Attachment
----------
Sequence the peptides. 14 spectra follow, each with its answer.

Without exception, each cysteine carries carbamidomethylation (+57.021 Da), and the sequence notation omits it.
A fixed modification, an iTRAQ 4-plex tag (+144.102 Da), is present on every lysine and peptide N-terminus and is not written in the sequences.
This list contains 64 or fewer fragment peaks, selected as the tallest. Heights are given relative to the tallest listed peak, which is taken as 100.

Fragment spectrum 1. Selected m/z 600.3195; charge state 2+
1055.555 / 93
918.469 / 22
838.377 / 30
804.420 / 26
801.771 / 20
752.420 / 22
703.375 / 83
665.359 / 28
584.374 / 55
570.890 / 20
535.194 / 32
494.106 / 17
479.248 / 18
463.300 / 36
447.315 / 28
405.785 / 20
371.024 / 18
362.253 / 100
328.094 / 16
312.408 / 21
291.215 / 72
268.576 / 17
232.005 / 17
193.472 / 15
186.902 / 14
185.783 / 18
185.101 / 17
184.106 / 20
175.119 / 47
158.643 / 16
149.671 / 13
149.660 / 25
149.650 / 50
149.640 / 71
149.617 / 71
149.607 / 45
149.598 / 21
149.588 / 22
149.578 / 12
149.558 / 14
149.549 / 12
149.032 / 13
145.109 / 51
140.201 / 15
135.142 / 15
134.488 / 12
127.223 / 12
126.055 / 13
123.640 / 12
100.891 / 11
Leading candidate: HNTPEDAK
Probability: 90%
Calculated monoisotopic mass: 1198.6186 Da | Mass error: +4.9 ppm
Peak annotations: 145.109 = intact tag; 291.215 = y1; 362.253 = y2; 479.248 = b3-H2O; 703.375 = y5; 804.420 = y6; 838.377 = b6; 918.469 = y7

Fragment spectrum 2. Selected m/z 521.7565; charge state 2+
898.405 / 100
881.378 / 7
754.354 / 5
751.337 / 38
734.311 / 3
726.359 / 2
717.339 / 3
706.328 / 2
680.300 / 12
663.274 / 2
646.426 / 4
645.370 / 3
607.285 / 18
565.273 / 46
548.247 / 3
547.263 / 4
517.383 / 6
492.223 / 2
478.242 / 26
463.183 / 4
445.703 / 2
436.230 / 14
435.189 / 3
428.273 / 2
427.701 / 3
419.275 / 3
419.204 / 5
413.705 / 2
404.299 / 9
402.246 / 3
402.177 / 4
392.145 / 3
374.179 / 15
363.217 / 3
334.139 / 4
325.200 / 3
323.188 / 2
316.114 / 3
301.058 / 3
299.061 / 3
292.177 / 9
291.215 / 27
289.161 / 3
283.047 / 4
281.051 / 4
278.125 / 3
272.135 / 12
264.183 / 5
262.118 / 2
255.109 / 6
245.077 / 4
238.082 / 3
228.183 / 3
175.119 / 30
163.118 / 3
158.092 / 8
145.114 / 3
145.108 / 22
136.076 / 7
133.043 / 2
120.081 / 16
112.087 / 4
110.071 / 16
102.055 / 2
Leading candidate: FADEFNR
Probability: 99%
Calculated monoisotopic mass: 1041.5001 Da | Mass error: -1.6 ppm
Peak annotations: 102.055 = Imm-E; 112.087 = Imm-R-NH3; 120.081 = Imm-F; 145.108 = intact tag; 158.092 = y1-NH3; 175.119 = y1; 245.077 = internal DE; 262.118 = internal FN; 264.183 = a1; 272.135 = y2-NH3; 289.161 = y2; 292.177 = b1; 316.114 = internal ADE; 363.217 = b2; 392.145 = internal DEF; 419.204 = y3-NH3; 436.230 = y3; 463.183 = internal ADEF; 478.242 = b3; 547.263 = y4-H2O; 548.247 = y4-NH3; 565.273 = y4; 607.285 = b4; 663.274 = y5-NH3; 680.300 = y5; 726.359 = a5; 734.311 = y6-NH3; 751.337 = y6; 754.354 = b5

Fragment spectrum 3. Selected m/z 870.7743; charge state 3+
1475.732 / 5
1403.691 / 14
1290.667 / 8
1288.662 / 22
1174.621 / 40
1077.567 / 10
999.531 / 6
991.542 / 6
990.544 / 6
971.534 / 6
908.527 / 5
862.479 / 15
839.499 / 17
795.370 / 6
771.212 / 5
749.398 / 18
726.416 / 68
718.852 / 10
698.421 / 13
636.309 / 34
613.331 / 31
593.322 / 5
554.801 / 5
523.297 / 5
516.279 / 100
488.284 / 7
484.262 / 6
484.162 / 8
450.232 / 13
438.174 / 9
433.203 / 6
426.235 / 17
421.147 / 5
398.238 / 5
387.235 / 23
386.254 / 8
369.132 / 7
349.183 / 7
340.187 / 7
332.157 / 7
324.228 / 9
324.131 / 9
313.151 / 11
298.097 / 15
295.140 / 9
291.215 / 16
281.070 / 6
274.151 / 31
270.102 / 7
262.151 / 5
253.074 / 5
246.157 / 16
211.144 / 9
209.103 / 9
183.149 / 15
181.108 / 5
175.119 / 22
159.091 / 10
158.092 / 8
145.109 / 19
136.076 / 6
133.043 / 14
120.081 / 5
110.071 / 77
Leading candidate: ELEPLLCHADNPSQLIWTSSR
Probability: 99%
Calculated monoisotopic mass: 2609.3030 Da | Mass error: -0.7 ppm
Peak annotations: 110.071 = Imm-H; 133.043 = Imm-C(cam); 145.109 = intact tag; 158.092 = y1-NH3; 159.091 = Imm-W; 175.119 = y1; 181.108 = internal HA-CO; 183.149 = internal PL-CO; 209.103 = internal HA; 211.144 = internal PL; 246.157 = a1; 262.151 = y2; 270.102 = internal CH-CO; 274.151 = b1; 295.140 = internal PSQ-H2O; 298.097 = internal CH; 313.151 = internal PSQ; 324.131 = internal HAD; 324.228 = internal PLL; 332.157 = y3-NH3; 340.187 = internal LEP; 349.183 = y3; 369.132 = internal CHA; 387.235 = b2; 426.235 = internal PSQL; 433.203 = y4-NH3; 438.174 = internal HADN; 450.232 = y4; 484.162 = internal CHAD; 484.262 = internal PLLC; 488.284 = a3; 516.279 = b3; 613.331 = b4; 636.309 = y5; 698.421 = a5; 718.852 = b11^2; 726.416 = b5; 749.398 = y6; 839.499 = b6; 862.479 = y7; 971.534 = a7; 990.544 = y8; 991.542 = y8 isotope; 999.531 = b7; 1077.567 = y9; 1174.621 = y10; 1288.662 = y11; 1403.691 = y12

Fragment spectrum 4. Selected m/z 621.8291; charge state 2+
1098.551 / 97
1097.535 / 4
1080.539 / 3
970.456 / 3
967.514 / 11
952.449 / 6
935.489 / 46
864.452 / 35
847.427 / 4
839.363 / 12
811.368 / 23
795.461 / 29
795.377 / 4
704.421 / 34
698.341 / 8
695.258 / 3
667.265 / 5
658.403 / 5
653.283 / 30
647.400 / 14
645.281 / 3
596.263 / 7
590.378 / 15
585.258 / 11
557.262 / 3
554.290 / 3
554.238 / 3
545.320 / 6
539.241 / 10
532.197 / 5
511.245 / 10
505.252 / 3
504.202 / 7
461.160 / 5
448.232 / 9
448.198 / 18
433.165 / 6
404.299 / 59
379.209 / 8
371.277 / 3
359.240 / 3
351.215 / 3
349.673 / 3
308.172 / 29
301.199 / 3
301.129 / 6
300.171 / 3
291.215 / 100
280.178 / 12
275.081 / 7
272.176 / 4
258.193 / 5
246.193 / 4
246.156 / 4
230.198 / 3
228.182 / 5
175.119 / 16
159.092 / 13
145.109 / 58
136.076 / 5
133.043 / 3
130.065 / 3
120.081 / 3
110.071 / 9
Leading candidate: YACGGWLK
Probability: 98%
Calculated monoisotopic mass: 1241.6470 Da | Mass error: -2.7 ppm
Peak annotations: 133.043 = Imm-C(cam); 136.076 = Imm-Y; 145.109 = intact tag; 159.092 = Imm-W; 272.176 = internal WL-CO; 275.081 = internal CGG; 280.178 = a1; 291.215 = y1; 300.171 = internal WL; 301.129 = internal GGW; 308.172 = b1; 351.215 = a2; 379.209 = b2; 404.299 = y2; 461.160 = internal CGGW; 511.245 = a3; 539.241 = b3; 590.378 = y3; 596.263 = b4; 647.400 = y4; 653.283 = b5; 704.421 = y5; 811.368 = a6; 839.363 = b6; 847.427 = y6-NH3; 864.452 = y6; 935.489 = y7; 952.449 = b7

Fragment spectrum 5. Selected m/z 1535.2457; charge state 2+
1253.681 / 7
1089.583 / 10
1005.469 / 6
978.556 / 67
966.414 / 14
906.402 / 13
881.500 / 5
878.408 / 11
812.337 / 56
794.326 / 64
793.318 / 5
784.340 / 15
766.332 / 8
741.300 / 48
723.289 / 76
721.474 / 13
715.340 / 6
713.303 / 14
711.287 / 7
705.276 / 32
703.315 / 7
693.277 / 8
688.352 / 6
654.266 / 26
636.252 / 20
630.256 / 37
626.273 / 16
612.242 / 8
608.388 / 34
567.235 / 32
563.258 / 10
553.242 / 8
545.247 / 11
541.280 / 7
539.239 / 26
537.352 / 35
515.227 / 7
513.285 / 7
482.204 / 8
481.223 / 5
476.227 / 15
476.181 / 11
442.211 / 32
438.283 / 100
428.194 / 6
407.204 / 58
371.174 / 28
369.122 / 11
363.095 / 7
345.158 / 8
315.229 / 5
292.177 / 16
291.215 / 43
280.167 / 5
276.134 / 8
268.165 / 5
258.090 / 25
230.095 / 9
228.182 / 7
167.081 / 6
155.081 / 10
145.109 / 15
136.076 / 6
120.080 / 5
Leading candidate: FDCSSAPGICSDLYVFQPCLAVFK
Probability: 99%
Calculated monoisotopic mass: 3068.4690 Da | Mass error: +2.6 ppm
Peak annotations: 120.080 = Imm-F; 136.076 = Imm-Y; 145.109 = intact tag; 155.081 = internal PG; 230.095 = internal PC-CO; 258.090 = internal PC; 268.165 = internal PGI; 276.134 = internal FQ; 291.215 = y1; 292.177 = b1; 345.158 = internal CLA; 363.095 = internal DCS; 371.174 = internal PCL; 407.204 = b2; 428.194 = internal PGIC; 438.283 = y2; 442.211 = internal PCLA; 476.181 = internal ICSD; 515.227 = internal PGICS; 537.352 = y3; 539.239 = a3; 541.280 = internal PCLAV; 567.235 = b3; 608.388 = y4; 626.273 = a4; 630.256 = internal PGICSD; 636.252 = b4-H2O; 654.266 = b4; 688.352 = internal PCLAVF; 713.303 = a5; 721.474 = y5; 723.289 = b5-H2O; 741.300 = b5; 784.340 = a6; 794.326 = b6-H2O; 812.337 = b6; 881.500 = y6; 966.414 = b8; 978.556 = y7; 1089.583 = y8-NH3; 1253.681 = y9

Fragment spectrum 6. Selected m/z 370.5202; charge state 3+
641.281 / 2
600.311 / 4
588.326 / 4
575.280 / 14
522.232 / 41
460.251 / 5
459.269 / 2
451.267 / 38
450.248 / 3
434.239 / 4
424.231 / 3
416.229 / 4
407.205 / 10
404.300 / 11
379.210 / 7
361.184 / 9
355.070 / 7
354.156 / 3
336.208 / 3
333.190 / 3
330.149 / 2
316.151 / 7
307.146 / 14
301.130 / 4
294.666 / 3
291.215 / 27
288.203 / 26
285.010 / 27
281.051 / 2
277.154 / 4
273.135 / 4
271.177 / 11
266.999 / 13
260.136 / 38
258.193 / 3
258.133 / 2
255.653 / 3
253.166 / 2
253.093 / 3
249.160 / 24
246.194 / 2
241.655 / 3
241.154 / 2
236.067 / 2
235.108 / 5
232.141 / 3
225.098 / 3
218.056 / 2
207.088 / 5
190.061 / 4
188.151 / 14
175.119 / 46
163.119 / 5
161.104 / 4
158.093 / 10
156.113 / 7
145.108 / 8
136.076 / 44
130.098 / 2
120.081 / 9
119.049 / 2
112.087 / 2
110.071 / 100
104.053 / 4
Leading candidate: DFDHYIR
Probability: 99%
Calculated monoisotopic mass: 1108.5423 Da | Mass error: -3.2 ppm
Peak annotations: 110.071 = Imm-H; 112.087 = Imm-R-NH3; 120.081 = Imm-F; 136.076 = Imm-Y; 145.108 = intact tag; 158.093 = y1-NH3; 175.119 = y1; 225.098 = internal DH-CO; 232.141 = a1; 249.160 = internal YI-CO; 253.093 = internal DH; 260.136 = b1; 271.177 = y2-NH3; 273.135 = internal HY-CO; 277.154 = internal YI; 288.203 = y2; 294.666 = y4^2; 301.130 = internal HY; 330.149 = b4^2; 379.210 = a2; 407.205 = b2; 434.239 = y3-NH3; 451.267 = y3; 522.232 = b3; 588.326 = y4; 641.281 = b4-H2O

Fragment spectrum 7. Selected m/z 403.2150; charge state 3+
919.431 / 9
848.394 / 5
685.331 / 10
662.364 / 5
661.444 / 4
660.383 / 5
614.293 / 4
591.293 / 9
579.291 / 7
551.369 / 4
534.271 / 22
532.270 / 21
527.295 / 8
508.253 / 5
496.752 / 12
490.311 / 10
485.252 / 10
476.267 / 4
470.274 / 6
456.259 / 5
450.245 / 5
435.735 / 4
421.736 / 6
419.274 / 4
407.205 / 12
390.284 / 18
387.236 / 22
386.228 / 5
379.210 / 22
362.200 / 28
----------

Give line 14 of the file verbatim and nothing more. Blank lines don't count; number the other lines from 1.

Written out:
584.374 / 55